SACRAMENTO, Calif. (CN) – At a record 20.4 million voters, California officials announced Thursday over 80% of the state’s eligible voters are registered to vote in next month’s Super Tuesday primary – the highest rate for a presidential primary since 1952.
California Secretary of State Alex Padilla says there are currently over 3 million more registered voters compared to a similar point in the 2016 presidential election, and he expects the total to grow.
“California entered 2020 with a record 20.4 million registered voters—and I only expect that figure to climb as we reach the presidential primary in March and general election in November,” Padilla said in a statement.
Hoping for more clout in the presidential nomination process, lawmakers in 2017 pushed California’s 2020 primary up from June to March 3, commonly known as Super Tuesday. State Democrats said they were irritated with the reduced role the nation’s most populous state played in 2016 and hoped the swap would bump turnout and force candidates to campaign in the Golden State.
Thursday’s data suggests that while the change and a variety of other voter-registration bills enacted since 2016 are boosting registration, the Republican Party’s share continues to shrink.
According to the penultimate statewide registration report before Super Tuesday, 4.8 million or 23% have registered to vote Republican, down from 27% ahead of the 2016 primary.
The GOP holds registration advantages over the Democratic Party in 18 of 58 counties, mostly in the state’s lesser populated northern and central counties. GOP registration totals eclipse 50% in just two counties, Lassen and Modoc.
Meanwhile the percentage of registered Democrats (44%) or no party preference (25%) has risen slightly compared to 2016.
Just over 9 million have registered as Democratic and the party continues to dominate in urban centers like San Francisco, Los Angeles, Sacramento, San Mateo and Alameda counties.
The report also shows that Californians continue to shun the two major parties as no party preference voters make up 2% more of the electorate than in 2016.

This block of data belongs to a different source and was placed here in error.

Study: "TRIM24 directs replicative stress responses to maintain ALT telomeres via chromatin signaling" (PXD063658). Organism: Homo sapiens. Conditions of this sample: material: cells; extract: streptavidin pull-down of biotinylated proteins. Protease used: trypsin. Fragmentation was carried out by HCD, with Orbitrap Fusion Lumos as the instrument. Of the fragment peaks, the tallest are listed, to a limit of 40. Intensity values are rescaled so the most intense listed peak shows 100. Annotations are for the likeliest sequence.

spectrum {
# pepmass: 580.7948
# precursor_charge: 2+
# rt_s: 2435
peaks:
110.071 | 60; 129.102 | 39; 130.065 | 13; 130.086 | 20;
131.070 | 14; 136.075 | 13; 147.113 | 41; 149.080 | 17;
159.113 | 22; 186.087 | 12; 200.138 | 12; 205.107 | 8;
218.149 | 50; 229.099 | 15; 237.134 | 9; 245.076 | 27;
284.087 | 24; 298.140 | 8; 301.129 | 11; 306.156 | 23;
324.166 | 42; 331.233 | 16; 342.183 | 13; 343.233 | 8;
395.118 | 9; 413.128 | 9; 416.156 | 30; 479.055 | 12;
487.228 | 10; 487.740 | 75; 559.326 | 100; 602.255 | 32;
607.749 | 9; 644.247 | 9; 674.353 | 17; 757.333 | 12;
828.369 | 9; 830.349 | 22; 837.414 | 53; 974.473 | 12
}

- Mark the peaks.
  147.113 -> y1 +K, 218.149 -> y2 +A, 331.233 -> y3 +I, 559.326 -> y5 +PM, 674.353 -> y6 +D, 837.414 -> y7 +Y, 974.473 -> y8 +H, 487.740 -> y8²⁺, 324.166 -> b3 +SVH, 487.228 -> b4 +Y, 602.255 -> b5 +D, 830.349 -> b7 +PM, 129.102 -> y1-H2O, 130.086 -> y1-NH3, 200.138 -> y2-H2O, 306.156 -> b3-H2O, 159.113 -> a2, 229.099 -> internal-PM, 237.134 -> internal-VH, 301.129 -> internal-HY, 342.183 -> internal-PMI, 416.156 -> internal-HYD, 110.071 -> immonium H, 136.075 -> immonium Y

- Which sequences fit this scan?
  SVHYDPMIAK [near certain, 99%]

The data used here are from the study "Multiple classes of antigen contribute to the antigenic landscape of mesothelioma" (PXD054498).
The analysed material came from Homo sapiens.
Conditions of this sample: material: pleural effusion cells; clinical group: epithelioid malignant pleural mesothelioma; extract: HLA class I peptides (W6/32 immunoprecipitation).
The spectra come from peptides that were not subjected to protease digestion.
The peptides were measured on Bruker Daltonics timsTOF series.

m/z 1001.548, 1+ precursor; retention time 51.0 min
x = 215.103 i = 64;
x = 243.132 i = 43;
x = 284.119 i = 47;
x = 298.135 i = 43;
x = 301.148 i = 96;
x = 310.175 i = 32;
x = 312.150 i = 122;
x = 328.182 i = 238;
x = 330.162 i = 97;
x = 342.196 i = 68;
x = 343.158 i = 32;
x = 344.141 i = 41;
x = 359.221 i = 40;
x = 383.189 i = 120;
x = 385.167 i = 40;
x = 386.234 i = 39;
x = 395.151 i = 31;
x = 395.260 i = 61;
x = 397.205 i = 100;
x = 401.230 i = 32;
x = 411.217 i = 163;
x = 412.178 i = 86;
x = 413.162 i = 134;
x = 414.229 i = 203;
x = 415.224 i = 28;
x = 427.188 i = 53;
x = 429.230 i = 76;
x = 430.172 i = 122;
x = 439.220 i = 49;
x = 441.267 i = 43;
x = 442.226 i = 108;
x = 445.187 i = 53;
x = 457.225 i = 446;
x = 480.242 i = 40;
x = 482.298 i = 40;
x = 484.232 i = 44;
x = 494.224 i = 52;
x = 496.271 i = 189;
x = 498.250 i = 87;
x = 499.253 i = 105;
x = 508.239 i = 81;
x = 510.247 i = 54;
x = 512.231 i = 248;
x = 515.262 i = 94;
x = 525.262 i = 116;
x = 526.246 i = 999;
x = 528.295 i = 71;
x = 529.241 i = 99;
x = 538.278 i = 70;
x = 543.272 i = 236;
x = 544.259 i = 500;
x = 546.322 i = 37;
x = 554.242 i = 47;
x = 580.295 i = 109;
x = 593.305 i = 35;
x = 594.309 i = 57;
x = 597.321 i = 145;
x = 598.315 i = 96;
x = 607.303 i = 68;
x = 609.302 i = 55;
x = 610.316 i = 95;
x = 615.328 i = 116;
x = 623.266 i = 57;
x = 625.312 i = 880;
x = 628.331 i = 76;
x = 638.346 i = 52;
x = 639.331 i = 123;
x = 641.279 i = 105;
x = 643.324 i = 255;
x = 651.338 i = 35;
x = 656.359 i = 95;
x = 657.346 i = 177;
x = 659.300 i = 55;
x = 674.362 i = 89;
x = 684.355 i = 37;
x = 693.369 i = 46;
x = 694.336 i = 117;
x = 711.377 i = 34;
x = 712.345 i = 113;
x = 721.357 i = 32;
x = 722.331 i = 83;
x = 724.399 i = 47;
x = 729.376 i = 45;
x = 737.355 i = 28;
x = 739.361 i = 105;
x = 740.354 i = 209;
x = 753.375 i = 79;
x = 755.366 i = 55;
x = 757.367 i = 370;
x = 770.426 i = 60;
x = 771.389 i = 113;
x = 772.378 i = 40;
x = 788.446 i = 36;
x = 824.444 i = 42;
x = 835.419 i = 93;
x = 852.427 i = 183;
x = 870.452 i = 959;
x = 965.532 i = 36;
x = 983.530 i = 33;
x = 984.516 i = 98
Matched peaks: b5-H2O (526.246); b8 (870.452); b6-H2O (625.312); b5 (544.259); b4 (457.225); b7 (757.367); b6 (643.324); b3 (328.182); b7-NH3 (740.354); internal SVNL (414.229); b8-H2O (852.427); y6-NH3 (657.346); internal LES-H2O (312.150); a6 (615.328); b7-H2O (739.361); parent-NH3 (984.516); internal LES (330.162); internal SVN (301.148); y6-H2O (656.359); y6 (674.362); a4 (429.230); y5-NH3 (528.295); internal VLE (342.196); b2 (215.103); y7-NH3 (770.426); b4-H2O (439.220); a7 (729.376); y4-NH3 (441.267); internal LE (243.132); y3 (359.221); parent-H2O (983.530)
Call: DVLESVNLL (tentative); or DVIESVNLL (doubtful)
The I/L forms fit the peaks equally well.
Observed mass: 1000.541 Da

Over 5.2 million Californians registered as no party preference, and they make up at least 25% of the voters in 17 counties. No party preference registration has however dropped 143,000 voters since the October 2019 report, perhaps because California holds a closed primary.
While this year the state Democratic Party is allowing no party preference voters to participate in its primary, they have to request a crossover ballot. The state GOP has decided to only allow registered Republicans to vote in its presidential primary.
The California Republican Party didn’t immediately respond to a request regarding Thursday’s registration report.
The extra step necessary for no party preference voters has caused confusion in the past, but lawmakers are looking to simplify the process ahead of Super Tuesday.
On Thursday, the state Senate cleared a bill that will make it easier for voters to change their party preference in the two weeks before Election Day. The bill heads to Gov. Gavin Newsom and would go into effect immediately if signed.
“We need to ensure California’s nonpartisan and independent voters are able to cast a ballot for the presidential candidate they prefer,” said the bill’s co-author Assemblymember Lorena Gonzalez, D-San Diego. “Voting ought to be easy, and Senate Bill 207 will streamline the process to allow these independent voters less hassle than normal when voting for their preferred candidate.”
Early voting for the March 3 primary is underway as counties began sending out vote-by-mail ballots this week. Padilla’s office will send out a final statewide registration report Feb. 28.
The state’s Democratic-controlled Legislature has passed a series of measures over the last several years to expand voter access.
County officials are allowed to send each registered voter ballots in the mail, eligible residents can register to vote when they apply for a driver’s license, there is same-day registration at all polling sites and 16- and 17-year-olds can sign up to have their registration automatically activated when they turn 18.
Padilla says the early-registration program has been a success as more than 500,000 high school students have taken advantage of it since 2016.
“I am challenging California teens, school administrators, and parents to help us add another 100,000 pre-registrations by the November 2020 general election,” Padilla said.